[Taxacom] Hennigian Term?

Mario Blanco mblanco at flmnh.ufl.edu
Sun Jul 6 18:35:58 CDT 2008


Correction:  If only one family within order Araneae has the trait, then 
that trait is an autapomorphy only for that family, not for the entire 
order.  But, if that trait evolved independently in several different 
taxa within the family, then it cannot be considered an autapomorphy at 
all, even for that family (because, by definition, an autapomorphy is a 
uniquely derived trait); in such a case it would be a homoplasious trait 
within the family.  And still, it would be a synapomorphy for each one 
of the clades defined by that trait (an autapomorphy is a special type 
of synapomorphy, one that does not occur in any other clade).

On the other hand, if the trait evolved only once within the family and 
was lost by some members, it would be an autapomorphy (the losses are 
secondary).

Mario

Jody Haynes wrote:
> If I am not mistaken, an autapomorphy is a relative term. In a clade of higher-level taxa, like orders for example, the Order Araneae is autopomorphic for the trait in question compared to all of the other spider orders... same goes for the single family within Araneae that possesses the trait compared to the other families in the order, etc. When speaking of genera within the family, however, the trait is no longer autapomorphic because it is shared by other genera in the family... same goes for species within genera, if I understand your example. The interesting question would be, why do only some species within some genera possess the trait when other species in these same genera do not? Was it independently derived in those species that possess it, or did some species lose it secondarily?
>
> Jody
>   ----- Original Message ----- 
>   From: Robin Leech 
>   To: Frank.Krell at dmns.org ; Jody Haynes ; taxacom at mailman.nhm.ku.edu 
>   Sent: Sunday, July 06, 2008 12:49 PM
>   Subject: Re: [Taxacom] Hennigian Term?
>
>
>   Hi Frank,
>
>   In this case, it is regarding a family of spiders which has a particular character; not all genera (and therefore not all species) of the family have this particular character.  Further, no other spider families have this particular character.  So, it is a character unique to a few genera and species of one family of spiders.
>
>   So, it is a character found in the Order Araneae, in one family, in a few genera, and a few species.  I guess that pretty well removes it as a terminal taxon trait.
>
>   We find these unique situations in different spider families fairly commonly.  For example, members of the genus Scytodes have their poison glands modified for "spitting" a very viscous, chitin-dissolving liquid at prey, causing the prey to be more or less glued to the substrate.  In due course, the liquid dissolves the chitin of the prey, rendering the prey helpless.  As the prey struggles, its legs break where the liquid is in contact with them.  At this point, the spider starts feeding on the prey.  A common name for this group is "spitting spiders".  Google: "Spitting Spiders".
>
>   Robin
>
>   ----- Original Message ----- 
>   From: <Frank.Krell at dmns.org>
>   To: <jody at plantapalm.com>; <taxacom at mailman.nhm.ku.edu>
>   Sent: Saturday, July 05, 2008 8:33 PM
>   Subject: Re: [Taxacom] Hennigian Term?
>
>
>   > Right with the misspelling.
>   > However, Hennig defined autapomorphy as derived character state (or trait) of any single taxon, whether species, terminal or anywhere in the tree. I am not sure when it became redefined as derived trait of a terminal taxon. Does anybody know? Or was it just sloppyness or uninformed usage that became a habit?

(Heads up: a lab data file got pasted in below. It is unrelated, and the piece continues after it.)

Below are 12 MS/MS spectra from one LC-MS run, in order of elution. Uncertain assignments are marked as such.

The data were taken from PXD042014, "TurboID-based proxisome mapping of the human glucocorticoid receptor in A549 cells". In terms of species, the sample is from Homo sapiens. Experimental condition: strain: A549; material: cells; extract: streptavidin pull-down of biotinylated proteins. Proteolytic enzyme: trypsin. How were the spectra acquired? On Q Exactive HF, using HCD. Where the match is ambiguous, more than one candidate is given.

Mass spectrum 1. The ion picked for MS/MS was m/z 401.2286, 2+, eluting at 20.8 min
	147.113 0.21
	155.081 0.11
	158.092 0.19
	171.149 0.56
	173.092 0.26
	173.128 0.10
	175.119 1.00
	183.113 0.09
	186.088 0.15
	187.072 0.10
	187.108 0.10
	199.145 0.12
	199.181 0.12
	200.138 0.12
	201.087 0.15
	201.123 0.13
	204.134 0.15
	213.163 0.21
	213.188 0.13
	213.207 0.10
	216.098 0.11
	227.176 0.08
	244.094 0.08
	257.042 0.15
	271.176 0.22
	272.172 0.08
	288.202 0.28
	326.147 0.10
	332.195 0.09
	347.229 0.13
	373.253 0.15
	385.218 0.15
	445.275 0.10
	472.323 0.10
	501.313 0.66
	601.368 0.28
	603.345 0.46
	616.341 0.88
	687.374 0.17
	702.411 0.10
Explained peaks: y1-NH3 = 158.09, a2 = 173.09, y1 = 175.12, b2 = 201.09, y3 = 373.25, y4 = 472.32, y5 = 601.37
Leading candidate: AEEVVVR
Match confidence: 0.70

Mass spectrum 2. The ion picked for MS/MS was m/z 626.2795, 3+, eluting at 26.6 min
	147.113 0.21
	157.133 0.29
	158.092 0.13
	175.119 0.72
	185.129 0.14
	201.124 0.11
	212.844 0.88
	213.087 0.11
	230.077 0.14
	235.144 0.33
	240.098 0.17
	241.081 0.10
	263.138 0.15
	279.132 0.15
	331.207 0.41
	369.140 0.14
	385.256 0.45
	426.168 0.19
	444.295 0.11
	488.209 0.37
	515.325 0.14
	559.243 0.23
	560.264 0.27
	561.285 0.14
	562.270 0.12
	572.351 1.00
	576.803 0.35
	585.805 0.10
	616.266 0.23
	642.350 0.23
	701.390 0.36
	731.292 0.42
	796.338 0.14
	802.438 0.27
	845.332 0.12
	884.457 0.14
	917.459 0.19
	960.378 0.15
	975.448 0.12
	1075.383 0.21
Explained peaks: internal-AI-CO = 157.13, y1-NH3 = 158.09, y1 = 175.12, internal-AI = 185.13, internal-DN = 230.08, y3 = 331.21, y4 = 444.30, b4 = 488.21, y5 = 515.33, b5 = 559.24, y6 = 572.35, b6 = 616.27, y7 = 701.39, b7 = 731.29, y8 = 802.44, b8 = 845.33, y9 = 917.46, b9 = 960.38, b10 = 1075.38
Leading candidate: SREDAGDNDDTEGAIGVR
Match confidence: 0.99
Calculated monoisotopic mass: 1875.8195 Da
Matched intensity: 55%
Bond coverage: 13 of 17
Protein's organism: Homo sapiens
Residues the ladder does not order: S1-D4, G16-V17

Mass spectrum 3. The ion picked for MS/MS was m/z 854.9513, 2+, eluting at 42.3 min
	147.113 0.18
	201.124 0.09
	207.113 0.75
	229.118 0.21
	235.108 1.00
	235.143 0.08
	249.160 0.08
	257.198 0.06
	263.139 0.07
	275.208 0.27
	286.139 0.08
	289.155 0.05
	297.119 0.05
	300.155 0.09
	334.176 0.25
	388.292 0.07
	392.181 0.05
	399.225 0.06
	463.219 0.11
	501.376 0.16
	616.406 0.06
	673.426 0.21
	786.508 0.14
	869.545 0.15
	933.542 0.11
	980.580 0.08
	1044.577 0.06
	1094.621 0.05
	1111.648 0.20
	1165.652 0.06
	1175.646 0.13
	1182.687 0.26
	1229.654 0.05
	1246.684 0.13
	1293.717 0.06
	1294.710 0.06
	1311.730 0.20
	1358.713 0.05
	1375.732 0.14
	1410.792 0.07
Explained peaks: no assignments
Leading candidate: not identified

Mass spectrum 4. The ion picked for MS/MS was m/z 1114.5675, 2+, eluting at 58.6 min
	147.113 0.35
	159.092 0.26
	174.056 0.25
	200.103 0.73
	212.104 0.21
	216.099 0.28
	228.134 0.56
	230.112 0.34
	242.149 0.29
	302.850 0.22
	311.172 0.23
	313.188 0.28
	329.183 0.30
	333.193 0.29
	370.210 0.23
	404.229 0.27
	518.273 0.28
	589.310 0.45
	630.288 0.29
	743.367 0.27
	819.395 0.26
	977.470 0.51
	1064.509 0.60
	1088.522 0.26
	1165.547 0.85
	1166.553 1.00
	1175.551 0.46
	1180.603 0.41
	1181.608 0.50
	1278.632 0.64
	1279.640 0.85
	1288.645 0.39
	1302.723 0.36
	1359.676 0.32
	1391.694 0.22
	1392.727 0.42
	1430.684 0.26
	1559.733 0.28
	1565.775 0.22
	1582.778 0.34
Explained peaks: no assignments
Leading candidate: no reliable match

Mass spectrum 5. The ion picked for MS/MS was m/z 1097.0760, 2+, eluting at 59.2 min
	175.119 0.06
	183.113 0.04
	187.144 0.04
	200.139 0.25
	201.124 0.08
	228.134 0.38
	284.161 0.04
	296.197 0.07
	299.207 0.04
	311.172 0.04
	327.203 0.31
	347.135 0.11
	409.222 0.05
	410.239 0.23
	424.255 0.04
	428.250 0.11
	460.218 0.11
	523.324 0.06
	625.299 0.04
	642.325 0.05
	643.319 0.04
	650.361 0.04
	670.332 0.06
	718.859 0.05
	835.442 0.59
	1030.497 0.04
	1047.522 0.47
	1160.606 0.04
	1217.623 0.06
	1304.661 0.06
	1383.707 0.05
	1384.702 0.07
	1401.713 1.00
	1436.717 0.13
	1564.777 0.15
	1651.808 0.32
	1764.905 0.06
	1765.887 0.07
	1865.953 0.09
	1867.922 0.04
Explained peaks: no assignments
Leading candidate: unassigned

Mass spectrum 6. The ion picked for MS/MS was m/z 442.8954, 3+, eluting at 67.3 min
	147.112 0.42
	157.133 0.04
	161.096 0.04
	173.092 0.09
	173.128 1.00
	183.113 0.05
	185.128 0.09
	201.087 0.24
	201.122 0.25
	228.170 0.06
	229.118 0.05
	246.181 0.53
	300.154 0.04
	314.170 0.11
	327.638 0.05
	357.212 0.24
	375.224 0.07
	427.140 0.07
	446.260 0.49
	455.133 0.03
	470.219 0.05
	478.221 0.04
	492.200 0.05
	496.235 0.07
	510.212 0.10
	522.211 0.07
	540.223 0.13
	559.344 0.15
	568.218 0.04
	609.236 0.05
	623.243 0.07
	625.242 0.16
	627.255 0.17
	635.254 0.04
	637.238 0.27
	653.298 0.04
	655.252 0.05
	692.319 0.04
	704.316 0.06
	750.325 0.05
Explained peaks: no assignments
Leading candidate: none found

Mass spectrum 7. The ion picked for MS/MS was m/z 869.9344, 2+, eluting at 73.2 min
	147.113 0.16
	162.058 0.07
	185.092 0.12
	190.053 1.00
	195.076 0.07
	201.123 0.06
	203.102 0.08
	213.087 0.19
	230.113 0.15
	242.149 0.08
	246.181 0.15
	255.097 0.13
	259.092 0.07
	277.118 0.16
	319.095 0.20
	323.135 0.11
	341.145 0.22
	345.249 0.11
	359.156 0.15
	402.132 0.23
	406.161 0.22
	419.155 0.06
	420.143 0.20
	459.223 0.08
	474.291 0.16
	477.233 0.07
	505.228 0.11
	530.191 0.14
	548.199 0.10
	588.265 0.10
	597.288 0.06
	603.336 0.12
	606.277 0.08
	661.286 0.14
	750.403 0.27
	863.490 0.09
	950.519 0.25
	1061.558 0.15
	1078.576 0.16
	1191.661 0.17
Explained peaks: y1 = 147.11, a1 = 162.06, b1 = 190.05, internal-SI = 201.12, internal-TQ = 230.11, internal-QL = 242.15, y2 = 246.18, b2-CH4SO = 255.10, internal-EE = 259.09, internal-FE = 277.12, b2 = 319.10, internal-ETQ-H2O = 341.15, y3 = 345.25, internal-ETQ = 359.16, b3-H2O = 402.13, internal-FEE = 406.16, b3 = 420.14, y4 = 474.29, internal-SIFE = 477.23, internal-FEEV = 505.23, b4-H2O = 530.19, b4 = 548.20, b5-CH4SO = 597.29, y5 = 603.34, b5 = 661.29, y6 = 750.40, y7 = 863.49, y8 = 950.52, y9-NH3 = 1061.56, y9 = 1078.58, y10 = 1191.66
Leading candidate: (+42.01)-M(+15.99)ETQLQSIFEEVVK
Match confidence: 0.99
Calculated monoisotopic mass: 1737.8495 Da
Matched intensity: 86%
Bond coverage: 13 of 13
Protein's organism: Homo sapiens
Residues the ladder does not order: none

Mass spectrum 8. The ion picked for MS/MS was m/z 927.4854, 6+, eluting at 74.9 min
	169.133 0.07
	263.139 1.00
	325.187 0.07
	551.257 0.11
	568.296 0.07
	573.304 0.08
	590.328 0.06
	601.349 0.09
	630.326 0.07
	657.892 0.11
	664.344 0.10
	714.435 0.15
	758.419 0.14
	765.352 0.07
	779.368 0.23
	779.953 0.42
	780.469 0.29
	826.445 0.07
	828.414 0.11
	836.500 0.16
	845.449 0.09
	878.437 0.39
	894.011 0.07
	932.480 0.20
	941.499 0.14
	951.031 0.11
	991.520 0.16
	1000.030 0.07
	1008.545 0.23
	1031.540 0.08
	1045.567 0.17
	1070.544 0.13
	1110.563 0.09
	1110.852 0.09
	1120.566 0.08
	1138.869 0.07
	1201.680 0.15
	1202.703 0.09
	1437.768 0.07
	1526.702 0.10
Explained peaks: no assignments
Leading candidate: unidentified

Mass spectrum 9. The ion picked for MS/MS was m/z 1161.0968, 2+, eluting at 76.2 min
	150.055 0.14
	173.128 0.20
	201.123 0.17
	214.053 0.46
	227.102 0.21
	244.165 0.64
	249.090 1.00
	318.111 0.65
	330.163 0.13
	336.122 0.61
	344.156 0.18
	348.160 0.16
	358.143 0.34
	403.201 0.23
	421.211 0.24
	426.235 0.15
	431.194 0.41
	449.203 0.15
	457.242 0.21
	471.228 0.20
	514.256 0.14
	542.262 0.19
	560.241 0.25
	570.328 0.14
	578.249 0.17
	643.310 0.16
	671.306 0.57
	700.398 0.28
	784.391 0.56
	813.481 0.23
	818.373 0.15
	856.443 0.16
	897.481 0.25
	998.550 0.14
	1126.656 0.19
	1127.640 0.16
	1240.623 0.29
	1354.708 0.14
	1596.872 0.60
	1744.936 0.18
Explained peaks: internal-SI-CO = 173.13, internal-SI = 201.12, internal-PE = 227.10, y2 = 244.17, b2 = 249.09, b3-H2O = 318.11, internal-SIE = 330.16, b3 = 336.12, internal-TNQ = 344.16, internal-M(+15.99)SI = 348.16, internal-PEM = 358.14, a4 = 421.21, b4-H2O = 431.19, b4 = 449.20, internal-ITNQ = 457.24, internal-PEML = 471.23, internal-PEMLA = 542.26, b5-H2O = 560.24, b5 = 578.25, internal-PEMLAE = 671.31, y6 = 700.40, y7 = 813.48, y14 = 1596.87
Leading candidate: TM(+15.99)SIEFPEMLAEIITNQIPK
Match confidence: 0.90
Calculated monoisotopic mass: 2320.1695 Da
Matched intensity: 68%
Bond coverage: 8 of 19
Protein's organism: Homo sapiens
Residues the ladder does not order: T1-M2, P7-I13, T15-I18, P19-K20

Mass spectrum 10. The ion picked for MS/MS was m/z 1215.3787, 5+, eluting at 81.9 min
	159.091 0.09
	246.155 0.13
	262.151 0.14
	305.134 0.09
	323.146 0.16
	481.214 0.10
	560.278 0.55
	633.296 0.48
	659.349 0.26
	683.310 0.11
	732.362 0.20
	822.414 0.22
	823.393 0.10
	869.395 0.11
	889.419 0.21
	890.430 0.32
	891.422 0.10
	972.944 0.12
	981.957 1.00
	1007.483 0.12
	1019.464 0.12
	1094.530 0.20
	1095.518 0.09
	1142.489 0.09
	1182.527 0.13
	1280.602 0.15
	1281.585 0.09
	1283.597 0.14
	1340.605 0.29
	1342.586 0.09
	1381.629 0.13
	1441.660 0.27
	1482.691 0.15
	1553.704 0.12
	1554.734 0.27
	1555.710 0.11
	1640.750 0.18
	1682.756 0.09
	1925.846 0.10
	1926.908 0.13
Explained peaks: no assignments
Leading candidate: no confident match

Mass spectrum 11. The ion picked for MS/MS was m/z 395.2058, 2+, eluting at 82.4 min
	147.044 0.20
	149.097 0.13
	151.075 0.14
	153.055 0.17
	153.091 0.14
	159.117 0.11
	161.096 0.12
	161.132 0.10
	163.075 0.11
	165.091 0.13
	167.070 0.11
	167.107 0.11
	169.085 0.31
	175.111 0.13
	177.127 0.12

>   > There is no 'opposite' to autapomorphy. The respective ancestral state would be a plesiomorphy. A synapomorphy is the common derived character state of several taxa (which form a monophyletic group).
>   > In short: Character 1' is a synapomorphy of A, B and C (the components of the monophylum), and an autapomorphy of (A+B+C) (the monophylum itself).
>   > 
>   > Cheers
>   > 
>   > Frank
>   > 
>   > 
>   > Dr Frank T. Krell 
>   > Curator of Entomology 
>   > Editor, Systematic Entomology 
>   > Commissioner, International Commission on Zoological Nomenclature 
>   > Department of Zoology 
>   > Denver Museum of Nature & Science 
>   > 2001 Colorado Boulevard 
>   > Denver, CO 80205-5798 USA 
>   > Frank.Krell at dmns.org 
>   > Phone: (+1) (303) 370-8244 
>   > Fax: (+1) (303) 331-6492 
>   > http://www.dmns.org/main/en/General/Science/ScientificExperts/Biographies/krellFrank.htm <https://mail.dmns.org/exchweb/bin/redir.asp?URL=http://www.dmns.org/main/en/General/Science/ScientificExperts/Biographies/krellFrank.htm> 
>   > 
>   > 
>   > ________________________________
>   > 
>   > From: taxacom-bounces at mailman.nhm.ku.edu on behalf of Jody Haynes
>   > Sent: Sat 05/07/2008 14:50
>   > To: Taxacom
>   > Subject: Re: [Taxacom] Hennigian Term?
>   > 
>   > 
>   > 
>   > It is probably a misspelling of "autapomorphy," which is a cladistic term
>   > that refers to a derived trait possessed by a single species (or terminal
>   > group) and none of its genetic relatives (or other members of its clade). It
>   > is the opposite of "synapomorphy".
>   > 
>   > Jody
>   > 
>   > ----- Original Message -----
>   > From: "Robin Leech" <releech at telusplanet.net>
>   > To: <taxacom at mailman.nhm.ku.edu>
>   > Sent: Saturday, July 05, 2008 12:33 PM
>   > Subject: [Taxacom] Hennigian Term?
>   > 
>   > 
>   >> Anyone out there familiar with the term
>   >> "outapomorphy"?
>   >> Robin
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>   > 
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